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What is the best IM (Instant Messaging) Client for Ubuntu? Let’s find out!
Pidgin is the default messaging client for Ubuntu and comes pre-installed.
One of Pidgins strongest selling points is its support for a multitude of various different IM protocols – a selection of which are: MSN, Yahoo, AIM, Gtalk and even IRC! Uniquely, with Pidgin you can log in to multiple accounts simultaneously. This means that you can be chatting with friends on AIM, flirting with contacts on Yahoo! – all whilst nattering away to your MSN buddies – all at the same time.
‘Simple’ and ‘Clean’ are two words i would use to describe Pidgin’s interface. It blends seamlessly with Gnome and GTK themes and it’s minimal look is appealing in light of of many other IM Clients that shovel every possible button into their already crowded interfaces.
The ‘main’ window is a simple affair, displaying your online contacts, their status and display picture. You can set your display picture and status via the panel at the bottom.
One thing I don’t like about Pidgin is that there is no obvious way to set your ‘nickname’. Sifting through menu after menu you’ll find it’s tucked away in ‘Account Settings’. Whilst not a deal breaker, it’s a bug bear nonetheless.
Although Pidgin boasts many of the ‘basic’ IM functionality you would expect, it does lack in places. For example Pidgin doesn’t support Webcam sending or recieving, file sending over selected protocols (such as MSN) or voice chat. Given it has to support a lot of different platforms this is understandable but still a minus given other multi-protocol IM clients do.
Pidgin does support plug-ins however, which helps greatly add ot it’s feature set with all manner of superfluous additions such as ‘psychic notification’, ‘conversation logger’ and ‘window tremble’.
Installation: Pidgin comes pre-installed in Ubuntu, but you can always find it in Add/Remove if you’ve since un-installed it.
The Good: Supports multi-protocol chatting at the same time! Nice!
The Bad: Although it’s interface looks simple, trying to find options for basic features is long-winded and menu-filled.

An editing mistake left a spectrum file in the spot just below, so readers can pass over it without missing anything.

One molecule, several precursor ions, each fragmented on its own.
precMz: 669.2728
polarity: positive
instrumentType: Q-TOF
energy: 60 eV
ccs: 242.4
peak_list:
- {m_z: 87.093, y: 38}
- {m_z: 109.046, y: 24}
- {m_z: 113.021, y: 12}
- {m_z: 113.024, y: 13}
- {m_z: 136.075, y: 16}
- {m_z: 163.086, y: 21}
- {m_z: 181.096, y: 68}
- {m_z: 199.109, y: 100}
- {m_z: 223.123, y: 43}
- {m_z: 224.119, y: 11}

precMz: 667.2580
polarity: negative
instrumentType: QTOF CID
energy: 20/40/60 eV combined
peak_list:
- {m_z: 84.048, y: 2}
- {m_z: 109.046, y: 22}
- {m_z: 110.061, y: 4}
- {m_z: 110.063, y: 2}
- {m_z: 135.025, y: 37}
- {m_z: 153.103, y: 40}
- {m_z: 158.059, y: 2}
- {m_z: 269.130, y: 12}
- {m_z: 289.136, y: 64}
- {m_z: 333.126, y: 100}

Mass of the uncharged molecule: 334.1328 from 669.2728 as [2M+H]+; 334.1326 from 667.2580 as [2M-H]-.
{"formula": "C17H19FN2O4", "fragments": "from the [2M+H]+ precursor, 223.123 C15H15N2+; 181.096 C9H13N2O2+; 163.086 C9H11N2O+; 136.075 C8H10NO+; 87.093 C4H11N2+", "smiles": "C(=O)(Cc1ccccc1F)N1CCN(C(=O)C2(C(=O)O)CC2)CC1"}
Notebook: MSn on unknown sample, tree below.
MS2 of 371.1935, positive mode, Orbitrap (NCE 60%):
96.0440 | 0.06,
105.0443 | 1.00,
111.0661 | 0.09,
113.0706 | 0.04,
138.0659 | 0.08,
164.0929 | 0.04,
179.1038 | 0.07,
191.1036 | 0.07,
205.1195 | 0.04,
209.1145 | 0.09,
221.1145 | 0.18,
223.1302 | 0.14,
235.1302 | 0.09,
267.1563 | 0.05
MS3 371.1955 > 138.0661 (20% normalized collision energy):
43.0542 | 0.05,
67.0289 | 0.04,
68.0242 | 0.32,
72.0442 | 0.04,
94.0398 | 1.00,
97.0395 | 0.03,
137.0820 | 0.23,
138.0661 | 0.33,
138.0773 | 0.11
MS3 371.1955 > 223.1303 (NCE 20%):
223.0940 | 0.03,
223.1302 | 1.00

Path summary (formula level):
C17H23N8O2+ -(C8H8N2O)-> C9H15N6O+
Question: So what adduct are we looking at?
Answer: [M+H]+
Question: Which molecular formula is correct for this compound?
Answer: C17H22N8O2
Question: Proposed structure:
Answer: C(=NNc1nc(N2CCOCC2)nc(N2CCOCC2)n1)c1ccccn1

Billed as a MSN Messenger “clone”, anyone used to Microsoft’s proprietary messenger will feel right at home!
Although only supporting the MSN network – meaning you need a Microsoft Passport account – it packs in the features thick and fast!
- Offline Messaging
- Voice Clips
- Display pictures
- Custom emoticons
- Webcam support
- Sign in to more than one account at once
- File transfers
aMSN also has a plug-in framework allowing you to add spell checkers, nudges, winks and buddy pounces amongst others.
The biggest issue with aMSN is it’s interface. It’s cluttered, not very well designed and just ugly. It doesn’t integrate very nicely in a Gnome desktop, either.
Installation: Find it in Add/Remove with ‘amsn’.
The Good: Great range of features
The Bad: Clunky, resource hungry and ugly interface.
Galaxium is a new multi-protocol messenger that right from the get go looks very, very swish! It’s still currently in development, but is stable enough to use daily.
Galaxium currently supports MSN, Facebook IM, gTalk, Jabber and IRC. With support for Yahoo, AIM/ICQ, GaduGadu coming in future releases.
Okay, down the good stuff: What features does it bring to the table? All the usual stuff like contact list management, display picture, custom statuses, nicknames etc, but also: –
- Webcam Sending/Receiving
- Play MSN Games
- Supports Adium themes
- File Transfer
- Take ‘webcam snap’ for display picture
- Group chat
Galaxium really sits heads above the other clients in this list because not only does it have a great feature set, it is immaculately designed.
The support for Adium themes is great for customising it’s look to something both well designed and usable.
Download the .deb for your Ubuntu version from the PPA below.
Be sure to also add the PPA to your system sources to stay up-to-date!
The Good: Webcam Support; Gorgeous, intuitive interface
The Bad: Still in development; some features half-implemented (e.g.: ‘now playing’ status); is a mono application
Emesene 1.5 is a more recent and up-to-date community supported version of Emesene (the official Ubuntu repo version is frozen at version 1.0).
Like aMSN, Emesene is a MSN only client.
- Better File transfer than Emesene 1.0
- Custom Emoticons/Messaging Layout
- webcam sending and receiving
- compatible with latest window live messenger
- ubuntu notifications support
The interface is clean and elegant and very intuitive. If you’re used to Live Messenger/MSN in Windows and want the closest thing to it on Ubuntu ” Emesene 1.5 is for you!
You can add more features to Emesene thanks to its selection of plug-ins! Enable winks, window trembling, ‘now playing’ status and a ton more. You’ll find them all in Options > Plugins.
To install Emesene 1.5, add the following PPA. Emesene 1.5 is updated weekly.
The Good: Ideal MSN replacement for new users; great feature set; easy to use
The Bad: File transfers still slow; webcam support temperamental
Empathy is the default messaging client for Gnome. Evidently still in the early stages of existence; it resembles a very basic Pidgin.
Currently supports all the protocols that Pidgin does, but has barely any of it’s own features to talk about unless you count being able to IM as one!
Installation: Find it in Add/Remove
The Good: Great if you want something simple, light and basic.
The Bad: Not able to select a display picture; can’t send files; basic